We all have a purpose in life — we must make sure it is our own, says lifestyle coach Anna Geary
There are many ambitious people in this world. Most have a certain vision for their respective lives. I help clients to understand that you need to be led by your ambition but stay grounded by your reality. The problem is everyone’s reality is different.
Albert Einstein taught us that everything is relative. What is right for you might be wrong for me; what is a success for me, might be seen as failure to you. In life there is no black or white, there’s only the perspective with which you choose to look at things.
I read this story recently and it made me stop and think.
An American investment banker stood at the pier of a small coastal Mexican village when a small boat with just one fisherman docked. Inside the boat were several large tuna.
The American complimented the Mexican on the quality of his fish and asked how long it took to catch them. The Mexican replied: “Only a little while.”
The American asked why didn’t he stay out longer and catch more fish?
The Mexican said he had enough to support his family’s immediate needs.
The American then asked: “But what do you do with the rest of your time?”
The fisherman said: “I sleep late, fish a little, spend time with my children, take siestas with my wife, and stroll into the village each evening where I sip wine and play guitar with my amigos.”
The American scoffed. “I have an MBA from Harvard, and can help you,” he said. “You should spend more time fishing, and with the proceeds, buy a bigger boat. With the produce collected by the bigger boat, you could buy several boats. You could sell directly to the processor, eventually opening up your own cannery.
“Of course, you would need to leave this village and move to Mexico City and eventually to New York City, where you will run your expanding enterprise.”
The fisherman asked: “But, how long will this all take?”
To which the American replied, “Oh, 15 to 20 years or so.”
“But what then?” asked the Mexican.
The American laughed and said, “That’s the best part. When the time is right, you would sell your company stock to the public and become very rich. You would make millions.”
“Millions,” said the fisherman, “Then what?”
The American beamed at him and said:
The Mexican laughed. “Thank you, good sir, for your expert opinion — that lifestyle sounds strangely familiar.” Then he walked on with his one crate of tuna.
In the book Man’s Search for Meaning, Viktor Frankl wrote that our greatest need is to have a meaning in life. But it needs to be your purpose, not one suggested by another because it sounds good, as the above story illustrates.
Above all else, it’s so important to stay true to yourself. But what happens if there is an unexpected twist in the movie plot of your life? How do you recover from it?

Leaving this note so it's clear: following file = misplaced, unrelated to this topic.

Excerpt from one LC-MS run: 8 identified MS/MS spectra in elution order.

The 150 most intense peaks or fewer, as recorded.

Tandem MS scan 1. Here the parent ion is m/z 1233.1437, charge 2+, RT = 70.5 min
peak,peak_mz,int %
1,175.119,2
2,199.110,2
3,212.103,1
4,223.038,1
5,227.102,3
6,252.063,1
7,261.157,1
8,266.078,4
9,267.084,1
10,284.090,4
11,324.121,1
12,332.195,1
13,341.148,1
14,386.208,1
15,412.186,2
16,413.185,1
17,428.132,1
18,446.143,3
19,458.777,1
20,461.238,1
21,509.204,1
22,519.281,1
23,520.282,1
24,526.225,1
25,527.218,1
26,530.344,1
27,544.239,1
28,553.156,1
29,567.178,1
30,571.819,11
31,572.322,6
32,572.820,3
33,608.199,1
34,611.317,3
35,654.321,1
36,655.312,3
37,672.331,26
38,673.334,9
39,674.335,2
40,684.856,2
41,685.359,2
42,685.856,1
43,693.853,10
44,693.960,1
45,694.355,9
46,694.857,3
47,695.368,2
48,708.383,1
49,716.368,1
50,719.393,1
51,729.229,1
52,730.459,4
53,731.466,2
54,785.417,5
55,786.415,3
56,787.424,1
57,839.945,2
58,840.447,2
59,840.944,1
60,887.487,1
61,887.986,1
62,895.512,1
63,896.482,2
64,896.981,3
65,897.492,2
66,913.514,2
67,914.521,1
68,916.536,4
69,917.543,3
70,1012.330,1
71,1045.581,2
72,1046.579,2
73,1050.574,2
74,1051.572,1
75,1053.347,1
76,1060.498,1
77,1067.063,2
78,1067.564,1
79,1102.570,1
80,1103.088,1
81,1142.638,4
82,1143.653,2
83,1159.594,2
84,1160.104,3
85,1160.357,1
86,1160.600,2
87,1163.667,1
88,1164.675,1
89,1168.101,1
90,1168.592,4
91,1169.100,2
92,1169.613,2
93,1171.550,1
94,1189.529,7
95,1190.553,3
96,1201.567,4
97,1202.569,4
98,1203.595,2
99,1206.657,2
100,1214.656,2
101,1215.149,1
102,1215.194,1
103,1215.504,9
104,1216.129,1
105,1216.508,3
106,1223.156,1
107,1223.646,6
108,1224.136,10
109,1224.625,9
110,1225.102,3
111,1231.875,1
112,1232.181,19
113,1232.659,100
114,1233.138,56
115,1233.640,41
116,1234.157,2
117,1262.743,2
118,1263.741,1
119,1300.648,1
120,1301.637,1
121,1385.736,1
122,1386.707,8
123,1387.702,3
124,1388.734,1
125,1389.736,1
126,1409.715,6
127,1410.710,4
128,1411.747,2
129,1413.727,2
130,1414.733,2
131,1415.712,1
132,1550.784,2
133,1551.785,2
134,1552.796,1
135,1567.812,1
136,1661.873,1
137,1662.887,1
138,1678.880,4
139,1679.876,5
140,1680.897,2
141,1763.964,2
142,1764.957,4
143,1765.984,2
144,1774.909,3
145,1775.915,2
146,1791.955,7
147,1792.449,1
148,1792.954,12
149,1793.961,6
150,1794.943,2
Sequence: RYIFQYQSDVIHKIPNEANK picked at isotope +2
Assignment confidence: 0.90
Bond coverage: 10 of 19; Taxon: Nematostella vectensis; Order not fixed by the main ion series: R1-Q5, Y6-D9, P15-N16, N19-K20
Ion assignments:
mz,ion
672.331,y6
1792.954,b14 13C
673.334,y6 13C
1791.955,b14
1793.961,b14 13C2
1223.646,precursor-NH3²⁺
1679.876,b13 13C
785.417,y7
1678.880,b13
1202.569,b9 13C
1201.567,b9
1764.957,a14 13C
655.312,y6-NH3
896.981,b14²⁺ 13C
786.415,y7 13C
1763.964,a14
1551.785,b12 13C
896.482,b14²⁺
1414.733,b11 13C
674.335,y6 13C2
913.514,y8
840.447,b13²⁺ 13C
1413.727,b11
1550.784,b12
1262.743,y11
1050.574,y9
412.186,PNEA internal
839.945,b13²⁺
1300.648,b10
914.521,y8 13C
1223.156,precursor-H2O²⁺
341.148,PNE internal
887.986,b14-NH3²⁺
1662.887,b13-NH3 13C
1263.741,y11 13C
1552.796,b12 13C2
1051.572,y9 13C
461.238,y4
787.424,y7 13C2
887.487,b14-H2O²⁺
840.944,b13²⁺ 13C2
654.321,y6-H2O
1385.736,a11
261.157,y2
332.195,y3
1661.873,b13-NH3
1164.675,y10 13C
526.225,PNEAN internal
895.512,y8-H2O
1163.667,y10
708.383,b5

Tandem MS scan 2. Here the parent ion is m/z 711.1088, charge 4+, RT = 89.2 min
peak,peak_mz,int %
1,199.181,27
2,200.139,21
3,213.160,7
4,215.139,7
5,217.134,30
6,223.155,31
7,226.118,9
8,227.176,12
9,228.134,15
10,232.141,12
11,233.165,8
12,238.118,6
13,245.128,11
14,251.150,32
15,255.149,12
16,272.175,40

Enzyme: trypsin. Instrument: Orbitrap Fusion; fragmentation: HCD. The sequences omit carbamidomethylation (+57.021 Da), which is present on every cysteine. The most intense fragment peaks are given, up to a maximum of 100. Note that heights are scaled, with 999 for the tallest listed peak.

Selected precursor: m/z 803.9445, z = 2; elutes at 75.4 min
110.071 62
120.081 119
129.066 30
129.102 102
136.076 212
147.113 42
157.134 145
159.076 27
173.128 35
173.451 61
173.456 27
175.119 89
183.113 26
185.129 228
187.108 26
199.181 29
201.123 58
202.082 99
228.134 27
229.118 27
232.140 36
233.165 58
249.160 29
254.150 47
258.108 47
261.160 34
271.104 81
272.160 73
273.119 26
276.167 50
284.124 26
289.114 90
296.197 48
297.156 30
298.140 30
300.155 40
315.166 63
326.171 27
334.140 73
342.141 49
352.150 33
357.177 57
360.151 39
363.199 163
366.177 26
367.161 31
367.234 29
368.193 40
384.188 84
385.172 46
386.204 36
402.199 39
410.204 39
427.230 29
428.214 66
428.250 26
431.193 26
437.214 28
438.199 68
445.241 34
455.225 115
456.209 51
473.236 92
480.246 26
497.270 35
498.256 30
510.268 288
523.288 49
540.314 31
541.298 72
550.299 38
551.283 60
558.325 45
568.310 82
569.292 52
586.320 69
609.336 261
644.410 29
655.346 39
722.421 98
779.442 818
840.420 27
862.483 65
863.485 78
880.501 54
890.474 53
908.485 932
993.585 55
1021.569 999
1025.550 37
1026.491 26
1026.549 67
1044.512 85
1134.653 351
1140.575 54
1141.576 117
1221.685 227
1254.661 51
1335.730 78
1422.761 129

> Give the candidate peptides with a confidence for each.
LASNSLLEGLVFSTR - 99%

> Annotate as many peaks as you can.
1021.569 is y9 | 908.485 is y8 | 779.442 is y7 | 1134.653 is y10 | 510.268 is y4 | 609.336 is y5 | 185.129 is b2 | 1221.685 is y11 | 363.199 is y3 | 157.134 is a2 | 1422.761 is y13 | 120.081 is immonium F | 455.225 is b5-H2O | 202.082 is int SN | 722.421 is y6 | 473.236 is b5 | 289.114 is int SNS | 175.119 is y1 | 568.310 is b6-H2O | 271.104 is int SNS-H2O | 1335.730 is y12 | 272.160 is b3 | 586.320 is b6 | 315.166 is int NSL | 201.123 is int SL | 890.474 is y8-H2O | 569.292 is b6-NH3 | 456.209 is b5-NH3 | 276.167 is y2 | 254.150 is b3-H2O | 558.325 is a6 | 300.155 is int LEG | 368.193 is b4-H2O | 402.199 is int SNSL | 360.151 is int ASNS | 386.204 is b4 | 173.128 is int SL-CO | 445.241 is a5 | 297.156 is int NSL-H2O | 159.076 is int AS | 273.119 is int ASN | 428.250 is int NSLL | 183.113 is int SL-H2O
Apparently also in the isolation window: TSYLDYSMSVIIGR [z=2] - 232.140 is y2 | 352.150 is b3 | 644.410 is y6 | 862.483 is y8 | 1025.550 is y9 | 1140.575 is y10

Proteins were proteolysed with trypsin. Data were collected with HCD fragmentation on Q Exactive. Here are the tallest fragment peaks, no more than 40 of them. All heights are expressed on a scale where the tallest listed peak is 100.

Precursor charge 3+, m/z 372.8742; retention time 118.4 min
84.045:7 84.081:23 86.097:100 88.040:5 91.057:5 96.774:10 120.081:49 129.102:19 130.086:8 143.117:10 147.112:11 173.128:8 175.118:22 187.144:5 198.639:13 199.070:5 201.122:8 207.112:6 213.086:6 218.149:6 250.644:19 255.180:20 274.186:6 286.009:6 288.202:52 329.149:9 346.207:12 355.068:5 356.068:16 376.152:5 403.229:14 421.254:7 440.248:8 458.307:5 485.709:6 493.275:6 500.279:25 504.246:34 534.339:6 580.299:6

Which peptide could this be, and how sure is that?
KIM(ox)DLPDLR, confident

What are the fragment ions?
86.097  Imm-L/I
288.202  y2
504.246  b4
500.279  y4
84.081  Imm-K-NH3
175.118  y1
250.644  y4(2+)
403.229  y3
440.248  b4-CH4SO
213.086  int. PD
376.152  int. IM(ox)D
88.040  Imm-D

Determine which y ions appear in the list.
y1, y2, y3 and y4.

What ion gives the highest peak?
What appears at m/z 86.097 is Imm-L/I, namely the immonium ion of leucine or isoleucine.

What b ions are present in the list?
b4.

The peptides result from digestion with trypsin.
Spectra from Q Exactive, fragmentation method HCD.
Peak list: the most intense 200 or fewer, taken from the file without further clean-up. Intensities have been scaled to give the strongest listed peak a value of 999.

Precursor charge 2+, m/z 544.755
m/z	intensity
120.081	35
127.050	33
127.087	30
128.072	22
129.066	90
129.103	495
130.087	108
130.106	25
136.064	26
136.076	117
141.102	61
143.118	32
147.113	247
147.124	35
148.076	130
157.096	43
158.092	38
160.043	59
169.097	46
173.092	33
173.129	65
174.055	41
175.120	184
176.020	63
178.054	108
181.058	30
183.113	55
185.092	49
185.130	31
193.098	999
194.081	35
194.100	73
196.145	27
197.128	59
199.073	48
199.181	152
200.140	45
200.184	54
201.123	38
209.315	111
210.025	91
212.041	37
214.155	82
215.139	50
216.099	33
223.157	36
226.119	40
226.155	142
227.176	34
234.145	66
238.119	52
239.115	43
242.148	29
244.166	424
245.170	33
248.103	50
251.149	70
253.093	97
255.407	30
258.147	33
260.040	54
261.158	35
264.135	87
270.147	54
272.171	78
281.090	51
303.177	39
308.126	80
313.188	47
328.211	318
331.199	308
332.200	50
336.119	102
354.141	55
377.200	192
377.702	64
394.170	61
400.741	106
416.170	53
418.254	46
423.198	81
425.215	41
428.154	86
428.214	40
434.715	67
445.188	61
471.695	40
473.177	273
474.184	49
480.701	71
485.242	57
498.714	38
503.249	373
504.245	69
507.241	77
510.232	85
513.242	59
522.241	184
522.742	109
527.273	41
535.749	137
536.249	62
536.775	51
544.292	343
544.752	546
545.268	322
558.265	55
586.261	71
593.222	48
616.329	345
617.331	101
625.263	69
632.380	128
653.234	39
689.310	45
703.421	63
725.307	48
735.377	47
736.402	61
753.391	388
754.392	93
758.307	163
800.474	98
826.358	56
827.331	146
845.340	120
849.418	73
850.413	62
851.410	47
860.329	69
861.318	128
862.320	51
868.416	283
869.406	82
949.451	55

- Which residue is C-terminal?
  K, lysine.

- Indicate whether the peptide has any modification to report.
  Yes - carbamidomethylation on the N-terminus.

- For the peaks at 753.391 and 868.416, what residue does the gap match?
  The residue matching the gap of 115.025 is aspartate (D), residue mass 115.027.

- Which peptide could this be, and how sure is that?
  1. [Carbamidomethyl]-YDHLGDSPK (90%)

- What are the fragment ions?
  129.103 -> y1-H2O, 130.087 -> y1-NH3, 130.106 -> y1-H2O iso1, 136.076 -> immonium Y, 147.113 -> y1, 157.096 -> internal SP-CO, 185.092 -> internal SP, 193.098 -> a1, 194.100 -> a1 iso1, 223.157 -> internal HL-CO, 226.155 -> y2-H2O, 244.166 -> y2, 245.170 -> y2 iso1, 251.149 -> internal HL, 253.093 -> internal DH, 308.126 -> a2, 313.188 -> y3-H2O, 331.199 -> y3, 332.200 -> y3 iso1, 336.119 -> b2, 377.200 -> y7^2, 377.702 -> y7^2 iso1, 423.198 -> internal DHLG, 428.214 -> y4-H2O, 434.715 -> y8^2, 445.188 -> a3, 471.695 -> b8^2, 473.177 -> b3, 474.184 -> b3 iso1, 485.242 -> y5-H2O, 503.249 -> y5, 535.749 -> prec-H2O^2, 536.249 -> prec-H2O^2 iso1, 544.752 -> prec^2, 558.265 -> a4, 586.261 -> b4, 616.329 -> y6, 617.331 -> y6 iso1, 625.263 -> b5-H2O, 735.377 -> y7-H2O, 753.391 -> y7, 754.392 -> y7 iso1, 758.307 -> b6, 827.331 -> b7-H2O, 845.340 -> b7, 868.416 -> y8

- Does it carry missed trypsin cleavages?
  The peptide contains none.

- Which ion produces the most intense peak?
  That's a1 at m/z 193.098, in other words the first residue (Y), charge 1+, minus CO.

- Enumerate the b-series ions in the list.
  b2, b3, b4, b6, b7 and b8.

Unfortunately, we live in a world of instantaneous news and information. Social media has brain-washed us into thinking instant gratification is the norm. When things are not running smoothly, our response is to judge ourselves and feel miserable. When we can’t fix things immediately, we often become overwhelmed and worry sets in.
According to a Princeton study, a person who is preoccupied with a heavy worry sees a drop in their cognitive function. They say this is equal to the effects of losing a whole night’s sleep. You can’t think clearly, and you aimlessly drift through the day getting little to nothing done, gripped with the belief that you are not good enough.
Brené Brown, author of bestseller Daring Greatly, constantly reminds people that “perfectionism is not about healthy achievement and growth, nor is it about self- improvement. Nothing good can come from it and research shows that perfectionism hampers success”.
In fact, it’s often the path to anxiety, addiction and life-paralysis — all the opportunities we miss because we’re too afraid to put anything out into the world for fear it will be imperfect.
We all have different worries and often I hear people say they experience guilt because “their worries are small in comparison to others”. But again, it’s all relative. Sometimes the littlest thing for one person, is a big deal for another individual. It’s okay to worry about things that seem insignificant to others. That could be public speaking, your weight, a mortgage application, your skin, test results. That doesn’t mean that your worry or disappointment cannot affect you in the same way as someone who might lose their job. It still produces the same chemical and physiological response in the body.
A study in the 2017 Journal of Personality and Social Psychology looked at the psychological health of people who accept, rather than negatively judge, their emotional experiences. When a situation causes negative emotions, accepting feelings of frustration or upset, rather than trying to pretend you’re not upset, or beating yourself up for feeling this way, can reduce guilt and negative self-image.
But it’s hard to stop worrying. Clinical psychologist Chad LeJeune suggests you take a step back and consider the difference between worrying about your houseplants and caring for your houseplants: “If you are away from home for a week, you can worry about your houseplants every single day and still return home to find them brown and wilted. Worrying is not watering.”